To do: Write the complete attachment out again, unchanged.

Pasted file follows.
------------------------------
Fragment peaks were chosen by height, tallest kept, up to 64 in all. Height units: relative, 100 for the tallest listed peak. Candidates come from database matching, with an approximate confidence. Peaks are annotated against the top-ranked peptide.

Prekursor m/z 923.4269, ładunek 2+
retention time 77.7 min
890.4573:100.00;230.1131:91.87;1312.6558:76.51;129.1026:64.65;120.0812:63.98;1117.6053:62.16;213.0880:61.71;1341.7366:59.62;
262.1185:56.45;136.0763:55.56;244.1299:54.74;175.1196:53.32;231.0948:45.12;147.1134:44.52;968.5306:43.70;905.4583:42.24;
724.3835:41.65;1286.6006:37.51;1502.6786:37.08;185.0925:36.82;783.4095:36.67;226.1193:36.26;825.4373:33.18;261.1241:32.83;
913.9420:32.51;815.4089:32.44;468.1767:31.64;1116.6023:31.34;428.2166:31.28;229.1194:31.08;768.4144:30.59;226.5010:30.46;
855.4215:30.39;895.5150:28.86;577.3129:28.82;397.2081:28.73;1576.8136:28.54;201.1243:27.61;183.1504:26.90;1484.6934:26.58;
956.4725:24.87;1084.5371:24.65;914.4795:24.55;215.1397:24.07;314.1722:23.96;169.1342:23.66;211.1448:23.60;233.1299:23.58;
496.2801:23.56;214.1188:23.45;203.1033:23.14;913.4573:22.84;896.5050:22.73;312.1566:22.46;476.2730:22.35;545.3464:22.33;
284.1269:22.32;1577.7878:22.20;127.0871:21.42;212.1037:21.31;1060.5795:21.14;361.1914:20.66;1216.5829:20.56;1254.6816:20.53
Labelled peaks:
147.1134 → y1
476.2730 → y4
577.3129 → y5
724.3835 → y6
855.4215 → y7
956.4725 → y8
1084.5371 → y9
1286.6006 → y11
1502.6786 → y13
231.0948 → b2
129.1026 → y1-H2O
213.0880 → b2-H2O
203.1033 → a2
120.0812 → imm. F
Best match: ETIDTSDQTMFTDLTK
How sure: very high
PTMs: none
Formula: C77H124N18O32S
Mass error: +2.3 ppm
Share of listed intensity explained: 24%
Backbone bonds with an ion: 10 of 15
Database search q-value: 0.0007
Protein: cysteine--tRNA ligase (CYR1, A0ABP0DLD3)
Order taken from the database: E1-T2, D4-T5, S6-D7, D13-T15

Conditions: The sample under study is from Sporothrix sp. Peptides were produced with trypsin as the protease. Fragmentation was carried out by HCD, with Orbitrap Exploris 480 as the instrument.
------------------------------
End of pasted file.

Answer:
Fragment peaks were chosen by height, tallest kept, up to 64 in all. Height units: relative, 100 for the tallest listed peak. Candidates come from database matching, with an approximate confidence. Peaks are annotated against the top-ranked peptide.

Prekursor m/z 923.4269, ładunek 2+
retention time 77.7 min
890.4573:100.00;230.1131:91.87;1312.6558:76.51;129.1026:64.65;120.0812:63.98;1117.6053:62.16;213.0880:61.71;1341.7366:59.62;
262.1185:56.45;136.0763:55.56;244.1299:54.74;175.1196:53.32;231.0948:45.12;147.1134:44.52;968.5306:43.70;905.4583:42.24;
724.3835:41.65;1286.6006:37.51;1502.6786:37.08;185.0925:36.82;783.4095:36.67;226.1193:36.26;825.4373:33.18;261.1241:32.83;
913.9420:32.51;815.4089:32.44;468.1767:31.64;1116.6023:31.34;428.2166:31.28;229.1194:31.08;768.4144:30.59;226.5010:30.46;
855.4215:30.39;895.5150:28.86;577.3129:28.82;397.2081:28.73;1576.8136:28.54;201.1243:27.61;183.1504:26.90;1484.6934:26.58;
956.4725:24.87;1084.5371:24.65;914.4795:24.55;215.1397:24.07;314.1722:23.96;169.1342:23.66;211.1448:23.60;233.1299:23.58;
496.2801:23.56;214.1188:23.45;203.1033:23.14;913.4573:22.84;896.5050:22.73;312.1566:22.46;476.2730:22.35;545.3464:22.33;
284.1269:22.32;1577.7878:22.20;127.0871:21.42;212.1037:21.31;1060.5795:21.14;361.1914:20.66;1216.5829:20.56;1254.6816:20.53
Labelled peaks:
147.1134 → y1
476.2730 → y4
577.3129 → y5
724.3835 → y6
855.4215 → y7
956.4725 → y8
1084.5371 → y9
1286.6006 → y11
1502.6786 → y13
231.0948 → b2
129.1026 → y1-H2O
213.0880 → b2-H2O
203.1033 → a2
120.0812 → imm. F
Best match: ETIDTSDQTMFTDLTK
How sure: very high
PTMs: none
Formula: C77H124N18O32S
Mass error: +2.3 ppm
Share of listed intensity explained: 24%
Backbone bonds with an ion: 10 of 15
Database search q-value: 0.0007
Protein: cysteine--tRNA ligase (CYR1, A0ABP0DLD3)
Order taken from the database: E1-T2, D4-T5, S6-D7, D13-T15

Conditions: The sample under study is from Sporothrix sp. Peptides were produced with trypsin as the protease. Fragmentation was carried out by HCD, with Orbitrap Exploris 480 as the instrument.